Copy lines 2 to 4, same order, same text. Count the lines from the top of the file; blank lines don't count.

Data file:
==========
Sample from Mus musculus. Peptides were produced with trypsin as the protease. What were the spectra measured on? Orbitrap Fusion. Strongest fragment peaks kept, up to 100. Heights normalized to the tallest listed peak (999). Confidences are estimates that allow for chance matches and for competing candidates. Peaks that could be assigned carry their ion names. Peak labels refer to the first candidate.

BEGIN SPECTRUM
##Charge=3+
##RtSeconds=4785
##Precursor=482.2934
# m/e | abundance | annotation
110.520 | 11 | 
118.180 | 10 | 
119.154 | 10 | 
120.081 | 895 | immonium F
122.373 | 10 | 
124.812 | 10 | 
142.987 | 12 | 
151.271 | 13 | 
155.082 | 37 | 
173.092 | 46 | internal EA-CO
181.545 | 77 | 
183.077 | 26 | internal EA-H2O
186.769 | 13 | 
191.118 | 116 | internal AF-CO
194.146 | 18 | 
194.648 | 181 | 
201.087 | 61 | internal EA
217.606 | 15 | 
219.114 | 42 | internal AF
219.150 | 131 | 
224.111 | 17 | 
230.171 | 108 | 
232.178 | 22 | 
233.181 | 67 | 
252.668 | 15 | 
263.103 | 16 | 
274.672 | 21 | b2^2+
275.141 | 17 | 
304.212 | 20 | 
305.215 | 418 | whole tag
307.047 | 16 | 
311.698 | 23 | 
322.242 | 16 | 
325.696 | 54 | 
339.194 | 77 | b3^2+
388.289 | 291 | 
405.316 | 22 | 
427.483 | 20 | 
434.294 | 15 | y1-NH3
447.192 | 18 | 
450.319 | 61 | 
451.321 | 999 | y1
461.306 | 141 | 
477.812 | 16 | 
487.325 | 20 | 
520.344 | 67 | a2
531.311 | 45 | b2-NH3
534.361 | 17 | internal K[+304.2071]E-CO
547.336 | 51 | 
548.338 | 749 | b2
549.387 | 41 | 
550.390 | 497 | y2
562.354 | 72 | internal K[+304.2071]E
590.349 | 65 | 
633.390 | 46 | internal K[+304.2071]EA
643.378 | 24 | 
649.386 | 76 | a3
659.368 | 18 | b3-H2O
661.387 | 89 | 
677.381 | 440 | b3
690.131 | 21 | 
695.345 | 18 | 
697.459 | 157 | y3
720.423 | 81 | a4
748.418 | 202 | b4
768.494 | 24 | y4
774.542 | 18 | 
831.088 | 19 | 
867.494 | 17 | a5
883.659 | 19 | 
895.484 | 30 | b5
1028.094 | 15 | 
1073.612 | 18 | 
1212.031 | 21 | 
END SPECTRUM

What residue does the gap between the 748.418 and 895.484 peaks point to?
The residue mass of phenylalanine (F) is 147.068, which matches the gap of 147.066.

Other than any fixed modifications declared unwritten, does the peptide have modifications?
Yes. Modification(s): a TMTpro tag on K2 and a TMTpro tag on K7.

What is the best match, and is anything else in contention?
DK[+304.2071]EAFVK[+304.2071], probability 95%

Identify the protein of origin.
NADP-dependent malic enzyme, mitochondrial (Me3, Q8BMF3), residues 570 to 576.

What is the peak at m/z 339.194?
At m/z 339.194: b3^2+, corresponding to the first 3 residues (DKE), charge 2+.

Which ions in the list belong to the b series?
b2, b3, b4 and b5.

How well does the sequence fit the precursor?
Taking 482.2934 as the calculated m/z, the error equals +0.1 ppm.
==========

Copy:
BEGIN SPECTRUM
##Charge=3+
##RtSeconds=4785